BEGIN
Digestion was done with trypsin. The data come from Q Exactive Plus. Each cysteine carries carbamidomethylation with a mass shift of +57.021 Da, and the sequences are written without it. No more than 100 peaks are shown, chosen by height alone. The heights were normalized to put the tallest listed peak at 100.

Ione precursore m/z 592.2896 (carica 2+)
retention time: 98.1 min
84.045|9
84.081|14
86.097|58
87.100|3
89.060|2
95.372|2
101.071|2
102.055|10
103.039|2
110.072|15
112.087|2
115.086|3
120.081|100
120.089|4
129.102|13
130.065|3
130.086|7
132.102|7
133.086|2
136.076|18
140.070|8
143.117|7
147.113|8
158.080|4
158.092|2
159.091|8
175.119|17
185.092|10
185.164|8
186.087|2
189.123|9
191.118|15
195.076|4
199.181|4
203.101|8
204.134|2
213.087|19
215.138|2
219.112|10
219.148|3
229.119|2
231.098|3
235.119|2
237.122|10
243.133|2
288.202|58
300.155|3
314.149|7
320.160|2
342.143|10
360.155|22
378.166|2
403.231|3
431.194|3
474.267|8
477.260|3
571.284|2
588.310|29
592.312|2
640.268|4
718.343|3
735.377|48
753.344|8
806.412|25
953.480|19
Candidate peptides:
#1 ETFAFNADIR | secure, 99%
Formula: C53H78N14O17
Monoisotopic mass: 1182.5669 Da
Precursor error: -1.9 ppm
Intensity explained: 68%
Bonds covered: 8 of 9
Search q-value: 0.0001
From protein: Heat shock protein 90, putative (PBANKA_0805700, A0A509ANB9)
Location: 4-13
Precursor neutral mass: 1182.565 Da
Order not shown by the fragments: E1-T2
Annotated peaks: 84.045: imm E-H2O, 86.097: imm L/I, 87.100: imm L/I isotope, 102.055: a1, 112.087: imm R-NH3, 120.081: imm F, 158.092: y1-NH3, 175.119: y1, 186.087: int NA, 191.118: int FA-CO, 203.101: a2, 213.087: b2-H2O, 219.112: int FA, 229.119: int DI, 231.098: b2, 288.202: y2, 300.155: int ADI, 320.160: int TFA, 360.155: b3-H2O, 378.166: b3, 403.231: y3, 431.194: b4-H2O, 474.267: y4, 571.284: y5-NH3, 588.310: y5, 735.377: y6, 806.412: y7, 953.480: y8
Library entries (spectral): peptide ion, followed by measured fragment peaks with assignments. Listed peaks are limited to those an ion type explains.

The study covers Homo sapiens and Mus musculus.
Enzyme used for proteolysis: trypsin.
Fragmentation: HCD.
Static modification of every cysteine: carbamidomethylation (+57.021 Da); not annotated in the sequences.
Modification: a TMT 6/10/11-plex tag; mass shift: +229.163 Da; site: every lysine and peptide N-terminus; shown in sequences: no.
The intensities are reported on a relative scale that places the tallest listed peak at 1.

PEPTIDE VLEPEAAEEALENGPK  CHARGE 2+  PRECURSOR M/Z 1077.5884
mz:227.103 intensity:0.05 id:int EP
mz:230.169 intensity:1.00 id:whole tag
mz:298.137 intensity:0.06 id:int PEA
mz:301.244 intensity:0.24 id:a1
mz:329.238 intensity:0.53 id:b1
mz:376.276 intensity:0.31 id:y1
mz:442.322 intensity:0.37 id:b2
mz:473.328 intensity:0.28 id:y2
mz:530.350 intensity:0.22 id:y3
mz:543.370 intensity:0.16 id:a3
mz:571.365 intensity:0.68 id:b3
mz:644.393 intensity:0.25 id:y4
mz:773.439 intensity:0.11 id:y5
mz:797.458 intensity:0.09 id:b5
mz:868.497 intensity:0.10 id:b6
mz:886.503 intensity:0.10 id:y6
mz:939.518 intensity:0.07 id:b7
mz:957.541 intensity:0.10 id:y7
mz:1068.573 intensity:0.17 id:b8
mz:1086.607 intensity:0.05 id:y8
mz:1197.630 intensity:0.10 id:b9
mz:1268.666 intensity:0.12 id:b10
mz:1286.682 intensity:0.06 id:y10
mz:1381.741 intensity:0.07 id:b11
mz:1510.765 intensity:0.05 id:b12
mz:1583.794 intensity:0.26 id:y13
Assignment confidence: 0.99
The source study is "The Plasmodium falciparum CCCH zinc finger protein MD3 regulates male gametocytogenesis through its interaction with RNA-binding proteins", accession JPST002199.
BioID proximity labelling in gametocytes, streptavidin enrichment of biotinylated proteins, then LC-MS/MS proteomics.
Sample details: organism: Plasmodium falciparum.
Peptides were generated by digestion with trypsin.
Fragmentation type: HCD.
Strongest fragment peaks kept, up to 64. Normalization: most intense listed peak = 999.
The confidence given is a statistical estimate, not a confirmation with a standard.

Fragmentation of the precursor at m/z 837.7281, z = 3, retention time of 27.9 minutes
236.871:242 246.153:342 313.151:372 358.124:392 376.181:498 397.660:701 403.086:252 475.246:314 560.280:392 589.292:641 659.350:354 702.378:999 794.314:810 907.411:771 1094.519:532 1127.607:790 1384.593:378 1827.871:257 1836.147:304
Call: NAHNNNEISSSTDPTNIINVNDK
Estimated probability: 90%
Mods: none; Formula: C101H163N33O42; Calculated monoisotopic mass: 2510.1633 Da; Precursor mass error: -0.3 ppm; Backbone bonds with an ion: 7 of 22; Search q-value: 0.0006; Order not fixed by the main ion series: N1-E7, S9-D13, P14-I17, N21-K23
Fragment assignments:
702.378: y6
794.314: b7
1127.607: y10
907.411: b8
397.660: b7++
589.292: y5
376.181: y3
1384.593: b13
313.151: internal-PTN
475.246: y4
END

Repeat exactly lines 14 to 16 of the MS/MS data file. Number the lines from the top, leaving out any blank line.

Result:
112.087|2
115.086|3
120.081|100